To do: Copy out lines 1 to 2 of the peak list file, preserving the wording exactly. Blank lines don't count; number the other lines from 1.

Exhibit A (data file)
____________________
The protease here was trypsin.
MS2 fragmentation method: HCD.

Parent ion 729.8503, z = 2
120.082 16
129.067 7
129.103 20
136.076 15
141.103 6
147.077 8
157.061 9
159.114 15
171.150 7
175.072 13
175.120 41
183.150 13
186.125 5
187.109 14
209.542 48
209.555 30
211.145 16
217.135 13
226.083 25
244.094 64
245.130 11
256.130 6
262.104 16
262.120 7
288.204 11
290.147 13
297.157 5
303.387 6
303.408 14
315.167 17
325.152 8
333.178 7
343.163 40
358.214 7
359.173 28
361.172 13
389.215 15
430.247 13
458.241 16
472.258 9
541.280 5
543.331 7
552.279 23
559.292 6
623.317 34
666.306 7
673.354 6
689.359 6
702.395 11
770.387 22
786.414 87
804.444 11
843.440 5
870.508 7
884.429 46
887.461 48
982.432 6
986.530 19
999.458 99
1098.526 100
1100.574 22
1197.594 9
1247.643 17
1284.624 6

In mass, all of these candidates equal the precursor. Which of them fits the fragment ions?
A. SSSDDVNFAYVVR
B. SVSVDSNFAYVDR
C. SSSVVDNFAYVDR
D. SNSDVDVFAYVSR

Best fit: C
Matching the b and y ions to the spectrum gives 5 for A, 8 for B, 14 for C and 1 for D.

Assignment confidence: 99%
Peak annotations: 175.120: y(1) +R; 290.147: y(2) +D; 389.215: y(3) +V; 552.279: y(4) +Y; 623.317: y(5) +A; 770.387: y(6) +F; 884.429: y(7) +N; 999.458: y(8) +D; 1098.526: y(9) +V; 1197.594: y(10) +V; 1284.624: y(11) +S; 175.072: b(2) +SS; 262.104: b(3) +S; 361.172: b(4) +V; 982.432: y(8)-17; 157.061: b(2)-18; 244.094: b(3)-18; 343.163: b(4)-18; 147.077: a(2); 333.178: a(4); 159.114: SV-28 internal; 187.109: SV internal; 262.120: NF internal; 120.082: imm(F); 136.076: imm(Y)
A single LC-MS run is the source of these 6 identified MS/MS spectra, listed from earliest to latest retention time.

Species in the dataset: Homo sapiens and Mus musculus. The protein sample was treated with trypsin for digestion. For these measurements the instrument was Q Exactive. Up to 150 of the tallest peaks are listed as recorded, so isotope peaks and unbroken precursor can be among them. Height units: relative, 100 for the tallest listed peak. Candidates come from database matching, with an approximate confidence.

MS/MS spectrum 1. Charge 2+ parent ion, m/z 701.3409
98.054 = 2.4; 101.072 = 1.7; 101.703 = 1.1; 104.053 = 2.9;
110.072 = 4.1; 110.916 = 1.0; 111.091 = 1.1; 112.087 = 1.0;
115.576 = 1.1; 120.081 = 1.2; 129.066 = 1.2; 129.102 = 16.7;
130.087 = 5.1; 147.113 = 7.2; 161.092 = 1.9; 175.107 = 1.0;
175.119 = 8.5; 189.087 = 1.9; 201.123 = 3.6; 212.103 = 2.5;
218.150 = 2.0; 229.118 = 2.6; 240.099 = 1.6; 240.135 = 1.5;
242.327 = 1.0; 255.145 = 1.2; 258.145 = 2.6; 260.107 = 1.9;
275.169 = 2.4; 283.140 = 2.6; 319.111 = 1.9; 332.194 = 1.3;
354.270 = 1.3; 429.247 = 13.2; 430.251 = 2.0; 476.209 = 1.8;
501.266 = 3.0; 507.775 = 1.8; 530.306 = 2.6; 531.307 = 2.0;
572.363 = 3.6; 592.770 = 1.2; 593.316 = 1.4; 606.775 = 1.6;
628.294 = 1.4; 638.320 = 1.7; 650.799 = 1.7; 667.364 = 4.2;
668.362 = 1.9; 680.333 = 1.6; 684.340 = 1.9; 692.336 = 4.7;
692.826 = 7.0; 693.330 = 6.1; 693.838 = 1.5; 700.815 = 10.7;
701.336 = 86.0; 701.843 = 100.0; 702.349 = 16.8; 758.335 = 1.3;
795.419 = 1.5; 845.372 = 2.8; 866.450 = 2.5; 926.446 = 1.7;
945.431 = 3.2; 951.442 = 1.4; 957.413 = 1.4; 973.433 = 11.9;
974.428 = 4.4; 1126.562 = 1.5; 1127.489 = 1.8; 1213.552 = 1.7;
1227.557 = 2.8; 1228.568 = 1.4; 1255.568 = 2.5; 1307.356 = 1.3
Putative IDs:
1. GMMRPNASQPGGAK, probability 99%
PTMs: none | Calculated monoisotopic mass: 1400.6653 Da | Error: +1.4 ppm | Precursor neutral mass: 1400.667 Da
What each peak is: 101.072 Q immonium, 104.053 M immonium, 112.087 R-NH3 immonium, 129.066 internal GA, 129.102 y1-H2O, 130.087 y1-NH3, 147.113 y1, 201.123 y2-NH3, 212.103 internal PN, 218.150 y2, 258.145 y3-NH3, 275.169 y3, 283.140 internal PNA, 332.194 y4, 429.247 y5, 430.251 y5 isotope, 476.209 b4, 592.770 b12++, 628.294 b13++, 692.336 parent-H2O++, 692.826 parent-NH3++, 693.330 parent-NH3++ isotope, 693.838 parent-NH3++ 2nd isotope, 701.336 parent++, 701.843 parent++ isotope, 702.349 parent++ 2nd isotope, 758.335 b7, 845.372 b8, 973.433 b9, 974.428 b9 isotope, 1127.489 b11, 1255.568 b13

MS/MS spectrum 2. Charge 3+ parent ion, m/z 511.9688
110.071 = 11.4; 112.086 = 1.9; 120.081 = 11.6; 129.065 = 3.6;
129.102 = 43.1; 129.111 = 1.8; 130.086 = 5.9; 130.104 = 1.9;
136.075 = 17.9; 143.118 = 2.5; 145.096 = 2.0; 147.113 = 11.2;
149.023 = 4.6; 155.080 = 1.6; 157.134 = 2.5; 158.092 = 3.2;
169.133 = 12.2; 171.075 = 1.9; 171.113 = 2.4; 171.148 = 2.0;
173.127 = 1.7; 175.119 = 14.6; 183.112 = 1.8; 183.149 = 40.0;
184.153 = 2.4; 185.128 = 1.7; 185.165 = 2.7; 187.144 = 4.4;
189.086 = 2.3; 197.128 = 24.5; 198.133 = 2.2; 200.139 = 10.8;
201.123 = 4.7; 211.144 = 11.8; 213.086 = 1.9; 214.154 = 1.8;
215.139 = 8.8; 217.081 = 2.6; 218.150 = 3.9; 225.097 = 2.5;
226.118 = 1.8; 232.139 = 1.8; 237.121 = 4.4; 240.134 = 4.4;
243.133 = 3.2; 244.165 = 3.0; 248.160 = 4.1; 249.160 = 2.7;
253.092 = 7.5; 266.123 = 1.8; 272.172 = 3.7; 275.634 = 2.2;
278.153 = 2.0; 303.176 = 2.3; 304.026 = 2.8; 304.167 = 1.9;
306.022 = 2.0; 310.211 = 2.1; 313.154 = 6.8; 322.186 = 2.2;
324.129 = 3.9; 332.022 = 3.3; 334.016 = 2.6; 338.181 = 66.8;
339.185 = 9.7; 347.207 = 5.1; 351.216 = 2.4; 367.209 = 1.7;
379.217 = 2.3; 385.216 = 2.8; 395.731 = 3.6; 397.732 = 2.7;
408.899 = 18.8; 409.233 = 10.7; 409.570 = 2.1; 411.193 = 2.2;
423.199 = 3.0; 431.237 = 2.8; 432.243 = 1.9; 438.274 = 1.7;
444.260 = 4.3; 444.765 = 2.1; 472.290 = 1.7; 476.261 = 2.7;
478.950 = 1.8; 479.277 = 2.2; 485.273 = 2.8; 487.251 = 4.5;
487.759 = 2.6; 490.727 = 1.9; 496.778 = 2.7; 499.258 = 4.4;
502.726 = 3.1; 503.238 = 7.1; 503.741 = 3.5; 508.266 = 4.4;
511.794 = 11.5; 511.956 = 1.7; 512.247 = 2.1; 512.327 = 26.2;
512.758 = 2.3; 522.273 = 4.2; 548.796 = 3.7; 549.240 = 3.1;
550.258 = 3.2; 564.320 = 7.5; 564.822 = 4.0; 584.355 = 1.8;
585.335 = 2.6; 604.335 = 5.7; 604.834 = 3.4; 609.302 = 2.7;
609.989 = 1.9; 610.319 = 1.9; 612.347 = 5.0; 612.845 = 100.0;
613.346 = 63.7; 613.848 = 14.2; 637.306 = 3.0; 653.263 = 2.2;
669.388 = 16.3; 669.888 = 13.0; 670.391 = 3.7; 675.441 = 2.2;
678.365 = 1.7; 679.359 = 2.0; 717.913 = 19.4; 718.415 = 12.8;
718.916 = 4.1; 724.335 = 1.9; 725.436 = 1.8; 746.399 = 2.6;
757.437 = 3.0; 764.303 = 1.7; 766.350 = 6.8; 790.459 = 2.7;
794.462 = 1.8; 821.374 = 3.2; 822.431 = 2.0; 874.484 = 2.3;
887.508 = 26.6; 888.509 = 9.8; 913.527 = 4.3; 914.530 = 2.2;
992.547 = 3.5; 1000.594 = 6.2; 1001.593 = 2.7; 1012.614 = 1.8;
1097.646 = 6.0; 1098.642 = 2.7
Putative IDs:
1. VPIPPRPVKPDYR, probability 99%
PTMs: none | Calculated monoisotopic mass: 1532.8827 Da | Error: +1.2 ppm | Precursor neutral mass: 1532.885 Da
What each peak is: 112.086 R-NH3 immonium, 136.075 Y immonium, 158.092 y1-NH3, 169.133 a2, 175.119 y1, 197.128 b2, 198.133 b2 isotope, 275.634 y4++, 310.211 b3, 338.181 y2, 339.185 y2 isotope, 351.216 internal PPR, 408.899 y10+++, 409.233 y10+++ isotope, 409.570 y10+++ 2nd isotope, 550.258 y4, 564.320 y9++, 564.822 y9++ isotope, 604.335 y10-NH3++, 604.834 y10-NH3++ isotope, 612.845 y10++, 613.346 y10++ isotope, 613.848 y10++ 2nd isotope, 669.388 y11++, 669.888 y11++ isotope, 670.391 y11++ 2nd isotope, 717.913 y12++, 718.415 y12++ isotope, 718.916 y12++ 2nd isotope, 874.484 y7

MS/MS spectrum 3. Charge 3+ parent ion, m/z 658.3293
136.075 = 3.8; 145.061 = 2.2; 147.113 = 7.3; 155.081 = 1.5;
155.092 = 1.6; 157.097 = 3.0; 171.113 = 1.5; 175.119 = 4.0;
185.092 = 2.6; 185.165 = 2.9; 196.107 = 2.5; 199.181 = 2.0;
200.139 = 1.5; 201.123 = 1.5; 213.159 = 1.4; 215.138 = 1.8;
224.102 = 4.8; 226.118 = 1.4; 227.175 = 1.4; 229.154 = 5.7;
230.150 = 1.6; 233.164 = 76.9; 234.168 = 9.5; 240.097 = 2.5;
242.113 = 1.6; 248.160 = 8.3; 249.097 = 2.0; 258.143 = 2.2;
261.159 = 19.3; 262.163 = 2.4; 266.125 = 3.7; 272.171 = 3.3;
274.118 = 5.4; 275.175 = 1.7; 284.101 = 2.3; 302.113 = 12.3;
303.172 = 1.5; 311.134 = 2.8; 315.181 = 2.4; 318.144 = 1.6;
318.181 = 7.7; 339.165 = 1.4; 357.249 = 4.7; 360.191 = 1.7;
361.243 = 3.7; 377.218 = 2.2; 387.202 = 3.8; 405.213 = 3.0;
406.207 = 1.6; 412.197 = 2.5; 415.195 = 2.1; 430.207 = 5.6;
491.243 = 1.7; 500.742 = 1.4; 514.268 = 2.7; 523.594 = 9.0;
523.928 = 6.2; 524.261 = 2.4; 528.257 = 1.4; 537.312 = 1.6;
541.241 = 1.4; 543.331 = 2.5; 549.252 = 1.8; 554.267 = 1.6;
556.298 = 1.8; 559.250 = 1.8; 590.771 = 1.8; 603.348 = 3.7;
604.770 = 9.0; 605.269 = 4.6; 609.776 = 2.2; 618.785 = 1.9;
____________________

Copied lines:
The protease here was trypsin.
MS2 fragmentation method: HCD.